I need to solve $\displaystyle\iint\frac{x^2}{(8x^2+6y^2)^{\frac 3 2}}$ on the domain $8x^2+6y^2\leq 1$.

I recognise this is an improper integral, so we need a monotonic series of domains $D_n\rightarrow D$ on which we'll calculate the integral. Can I have $D_n=8x^2+y^2+1/n$?

The integral is difficult to solve. I guess there's an easier way to approach it.

  • $\begingroup$ take $x = (\sqrt 3 / 2) u,$ $y=v.$ Then polar coordinates. This does not change behavior about convergence and gives a more familiar setting. $\endgroup$ – Will Jagy Dec 30 '15 at 18:53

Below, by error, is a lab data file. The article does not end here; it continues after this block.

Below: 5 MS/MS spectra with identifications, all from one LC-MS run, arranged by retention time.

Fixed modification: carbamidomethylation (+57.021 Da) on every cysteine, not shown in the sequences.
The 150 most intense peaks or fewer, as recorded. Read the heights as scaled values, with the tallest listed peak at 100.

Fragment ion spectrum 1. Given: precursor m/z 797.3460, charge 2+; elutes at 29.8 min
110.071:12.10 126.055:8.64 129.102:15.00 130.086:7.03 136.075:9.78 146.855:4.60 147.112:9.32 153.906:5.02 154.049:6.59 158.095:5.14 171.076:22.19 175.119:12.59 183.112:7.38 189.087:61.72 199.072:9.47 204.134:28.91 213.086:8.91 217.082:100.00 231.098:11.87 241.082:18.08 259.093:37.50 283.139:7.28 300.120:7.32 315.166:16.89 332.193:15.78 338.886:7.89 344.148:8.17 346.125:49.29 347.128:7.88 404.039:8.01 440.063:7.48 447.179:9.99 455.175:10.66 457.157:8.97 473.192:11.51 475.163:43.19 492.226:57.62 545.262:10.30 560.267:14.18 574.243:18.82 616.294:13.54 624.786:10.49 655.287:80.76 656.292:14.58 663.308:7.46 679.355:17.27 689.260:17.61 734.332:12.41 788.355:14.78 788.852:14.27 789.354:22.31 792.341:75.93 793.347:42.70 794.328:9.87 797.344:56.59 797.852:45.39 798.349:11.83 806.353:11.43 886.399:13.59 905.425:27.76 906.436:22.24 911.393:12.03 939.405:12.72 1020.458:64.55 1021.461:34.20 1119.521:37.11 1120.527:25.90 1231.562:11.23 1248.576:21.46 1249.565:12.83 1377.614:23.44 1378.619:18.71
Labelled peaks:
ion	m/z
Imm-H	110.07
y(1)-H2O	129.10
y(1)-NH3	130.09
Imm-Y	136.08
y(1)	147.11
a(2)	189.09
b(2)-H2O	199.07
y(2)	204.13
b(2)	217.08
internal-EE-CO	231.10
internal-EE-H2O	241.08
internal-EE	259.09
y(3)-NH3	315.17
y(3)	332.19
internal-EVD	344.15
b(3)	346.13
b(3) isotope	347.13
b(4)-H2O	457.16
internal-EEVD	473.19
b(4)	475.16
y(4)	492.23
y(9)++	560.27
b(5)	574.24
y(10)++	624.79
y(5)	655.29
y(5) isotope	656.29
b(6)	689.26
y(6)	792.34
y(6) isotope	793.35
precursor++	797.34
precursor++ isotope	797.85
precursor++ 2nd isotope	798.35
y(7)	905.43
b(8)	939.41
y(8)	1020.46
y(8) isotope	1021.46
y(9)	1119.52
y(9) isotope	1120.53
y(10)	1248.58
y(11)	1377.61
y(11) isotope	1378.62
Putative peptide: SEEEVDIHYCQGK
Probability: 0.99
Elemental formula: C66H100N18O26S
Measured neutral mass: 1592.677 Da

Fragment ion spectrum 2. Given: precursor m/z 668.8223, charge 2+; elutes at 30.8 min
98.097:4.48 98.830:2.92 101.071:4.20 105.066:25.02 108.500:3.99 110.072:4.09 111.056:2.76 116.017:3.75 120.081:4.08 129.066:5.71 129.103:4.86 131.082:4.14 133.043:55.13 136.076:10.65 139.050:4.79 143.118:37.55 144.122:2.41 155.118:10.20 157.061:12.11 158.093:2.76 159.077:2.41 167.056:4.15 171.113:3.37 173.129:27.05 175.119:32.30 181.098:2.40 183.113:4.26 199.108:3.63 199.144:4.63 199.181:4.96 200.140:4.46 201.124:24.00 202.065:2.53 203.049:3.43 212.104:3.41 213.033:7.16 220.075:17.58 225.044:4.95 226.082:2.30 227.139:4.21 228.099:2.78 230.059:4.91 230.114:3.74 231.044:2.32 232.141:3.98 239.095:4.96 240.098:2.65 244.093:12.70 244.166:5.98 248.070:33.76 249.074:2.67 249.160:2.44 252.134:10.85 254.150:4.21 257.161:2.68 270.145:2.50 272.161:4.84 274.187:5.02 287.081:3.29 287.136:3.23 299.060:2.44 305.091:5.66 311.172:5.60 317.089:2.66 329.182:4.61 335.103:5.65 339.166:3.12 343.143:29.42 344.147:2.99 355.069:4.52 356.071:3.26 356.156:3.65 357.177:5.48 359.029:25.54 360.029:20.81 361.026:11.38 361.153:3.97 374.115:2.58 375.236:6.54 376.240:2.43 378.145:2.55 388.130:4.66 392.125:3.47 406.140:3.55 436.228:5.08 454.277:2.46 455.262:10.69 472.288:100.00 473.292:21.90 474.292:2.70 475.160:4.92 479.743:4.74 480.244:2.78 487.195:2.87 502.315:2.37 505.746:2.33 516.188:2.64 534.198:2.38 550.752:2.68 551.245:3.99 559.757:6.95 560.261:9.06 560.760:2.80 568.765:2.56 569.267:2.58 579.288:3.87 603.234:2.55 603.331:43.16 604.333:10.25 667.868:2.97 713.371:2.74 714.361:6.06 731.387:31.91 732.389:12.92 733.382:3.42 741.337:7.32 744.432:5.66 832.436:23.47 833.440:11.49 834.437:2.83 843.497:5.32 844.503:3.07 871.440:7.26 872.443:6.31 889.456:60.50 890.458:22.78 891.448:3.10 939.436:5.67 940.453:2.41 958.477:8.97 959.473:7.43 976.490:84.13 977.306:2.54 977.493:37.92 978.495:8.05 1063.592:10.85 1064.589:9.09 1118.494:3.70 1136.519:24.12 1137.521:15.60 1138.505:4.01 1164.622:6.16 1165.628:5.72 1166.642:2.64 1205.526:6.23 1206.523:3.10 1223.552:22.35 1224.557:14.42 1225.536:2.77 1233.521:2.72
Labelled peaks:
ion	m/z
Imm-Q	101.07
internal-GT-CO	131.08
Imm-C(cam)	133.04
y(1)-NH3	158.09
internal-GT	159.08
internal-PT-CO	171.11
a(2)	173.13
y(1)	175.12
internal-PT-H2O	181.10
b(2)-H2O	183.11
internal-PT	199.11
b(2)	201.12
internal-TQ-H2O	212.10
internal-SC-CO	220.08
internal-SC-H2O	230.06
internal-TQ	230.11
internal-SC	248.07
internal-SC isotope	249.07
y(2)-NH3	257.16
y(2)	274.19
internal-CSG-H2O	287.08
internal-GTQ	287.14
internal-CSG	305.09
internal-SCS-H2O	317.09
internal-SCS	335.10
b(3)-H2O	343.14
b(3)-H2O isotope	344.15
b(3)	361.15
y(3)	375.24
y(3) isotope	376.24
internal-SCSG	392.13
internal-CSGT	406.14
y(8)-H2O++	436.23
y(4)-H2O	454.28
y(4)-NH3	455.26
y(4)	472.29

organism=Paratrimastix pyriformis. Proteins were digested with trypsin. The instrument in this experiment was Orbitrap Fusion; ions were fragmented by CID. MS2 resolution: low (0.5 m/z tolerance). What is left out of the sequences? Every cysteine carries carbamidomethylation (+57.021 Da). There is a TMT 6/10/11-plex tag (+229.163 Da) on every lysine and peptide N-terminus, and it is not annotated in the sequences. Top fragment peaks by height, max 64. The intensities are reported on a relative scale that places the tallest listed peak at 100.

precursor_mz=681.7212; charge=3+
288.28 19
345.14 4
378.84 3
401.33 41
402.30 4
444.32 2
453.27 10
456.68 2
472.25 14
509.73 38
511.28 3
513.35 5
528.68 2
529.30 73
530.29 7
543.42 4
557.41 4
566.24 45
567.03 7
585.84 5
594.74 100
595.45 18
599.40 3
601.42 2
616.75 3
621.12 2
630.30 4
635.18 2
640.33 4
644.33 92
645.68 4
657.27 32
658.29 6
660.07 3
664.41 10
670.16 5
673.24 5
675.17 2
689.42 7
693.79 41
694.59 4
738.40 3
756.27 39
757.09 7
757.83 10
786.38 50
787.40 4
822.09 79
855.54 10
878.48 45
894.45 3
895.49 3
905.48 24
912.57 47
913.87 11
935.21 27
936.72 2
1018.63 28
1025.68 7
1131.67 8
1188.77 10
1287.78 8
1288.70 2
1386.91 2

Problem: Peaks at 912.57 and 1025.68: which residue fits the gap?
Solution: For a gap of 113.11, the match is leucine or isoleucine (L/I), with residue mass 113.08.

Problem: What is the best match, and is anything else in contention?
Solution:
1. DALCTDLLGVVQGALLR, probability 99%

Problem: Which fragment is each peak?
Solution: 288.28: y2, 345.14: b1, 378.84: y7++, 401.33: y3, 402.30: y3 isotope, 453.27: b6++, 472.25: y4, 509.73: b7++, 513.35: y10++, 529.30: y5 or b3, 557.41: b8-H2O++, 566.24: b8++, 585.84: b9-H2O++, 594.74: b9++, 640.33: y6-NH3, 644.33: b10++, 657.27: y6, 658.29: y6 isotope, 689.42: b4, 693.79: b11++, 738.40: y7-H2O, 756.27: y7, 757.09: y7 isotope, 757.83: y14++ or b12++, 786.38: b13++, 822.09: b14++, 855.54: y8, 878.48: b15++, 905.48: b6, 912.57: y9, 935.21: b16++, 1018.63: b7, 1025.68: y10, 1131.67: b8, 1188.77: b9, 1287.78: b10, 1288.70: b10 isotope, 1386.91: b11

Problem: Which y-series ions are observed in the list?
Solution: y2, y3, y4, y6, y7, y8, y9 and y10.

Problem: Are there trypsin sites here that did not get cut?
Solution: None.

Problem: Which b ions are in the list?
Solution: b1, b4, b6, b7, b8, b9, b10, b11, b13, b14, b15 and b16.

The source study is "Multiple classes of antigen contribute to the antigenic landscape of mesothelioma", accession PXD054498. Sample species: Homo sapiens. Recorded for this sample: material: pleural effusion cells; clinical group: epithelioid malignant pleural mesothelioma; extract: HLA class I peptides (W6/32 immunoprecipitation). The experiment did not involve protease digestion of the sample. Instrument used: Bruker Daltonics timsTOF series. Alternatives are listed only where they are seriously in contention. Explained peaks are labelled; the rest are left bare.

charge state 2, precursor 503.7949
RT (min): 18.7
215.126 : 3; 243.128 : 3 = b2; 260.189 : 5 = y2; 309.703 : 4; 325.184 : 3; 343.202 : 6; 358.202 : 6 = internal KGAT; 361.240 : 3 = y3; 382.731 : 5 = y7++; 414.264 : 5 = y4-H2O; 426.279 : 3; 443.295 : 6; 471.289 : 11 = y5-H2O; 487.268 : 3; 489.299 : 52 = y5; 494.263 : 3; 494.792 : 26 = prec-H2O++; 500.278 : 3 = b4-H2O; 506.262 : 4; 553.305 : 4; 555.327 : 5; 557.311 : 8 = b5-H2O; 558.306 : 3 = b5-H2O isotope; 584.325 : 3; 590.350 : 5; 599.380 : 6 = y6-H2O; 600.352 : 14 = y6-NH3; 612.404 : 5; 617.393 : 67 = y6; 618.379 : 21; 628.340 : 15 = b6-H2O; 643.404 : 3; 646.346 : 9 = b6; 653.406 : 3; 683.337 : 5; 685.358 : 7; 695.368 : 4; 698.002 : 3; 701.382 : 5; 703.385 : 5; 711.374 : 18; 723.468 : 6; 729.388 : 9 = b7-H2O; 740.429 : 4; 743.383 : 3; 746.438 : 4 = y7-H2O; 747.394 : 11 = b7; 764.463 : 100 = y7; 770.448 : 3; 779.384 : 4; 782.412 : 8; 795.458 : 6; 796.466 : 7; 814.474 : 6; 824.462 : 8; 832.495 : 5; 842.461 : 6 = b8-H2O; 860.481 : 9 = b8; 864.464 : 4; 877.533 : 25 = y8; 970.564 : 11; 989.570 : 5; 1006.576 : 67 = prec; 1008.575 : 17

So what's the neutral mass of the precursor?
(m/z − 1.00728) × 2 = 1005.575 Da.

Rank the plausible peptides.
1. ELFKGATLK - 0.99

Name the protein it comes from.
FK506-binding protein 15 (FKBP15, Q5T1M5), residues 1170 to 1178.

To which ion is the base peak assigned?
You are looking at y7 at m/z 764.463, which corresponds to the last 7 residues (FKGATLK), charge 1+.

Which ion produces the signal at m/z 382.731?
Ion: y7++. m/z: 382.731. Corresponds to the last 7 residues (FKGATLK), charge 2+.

• $\begingroup$ @WillJagy Good tip, thank you! $\endgroup$ – Whyka Dec 30 '15 at 19:01

Consider the transformation $$(x,y) = \left(\frac{r}{\sqrt{8}} \cos \theta, \frac{r}{\sqrt{6}} \sin \theta\right),$$ which results in a much simpler integrand. You will notice that the Jacobian $4 \sqrt{3} r$ will cancel out the singularity at $0$.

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  • $\begingroup$ Thanks! I think the Jacobian should be $\frac r {4 \sqrt{3}}$ though $\endgroup$ – Whyka Dec 30 '15 at 19:21
  • $\begingroup$ @Whyka Yes, you are correct; it was an oversight on my part. $\endgroup$ – heropup Dec 30 '15 at 21:32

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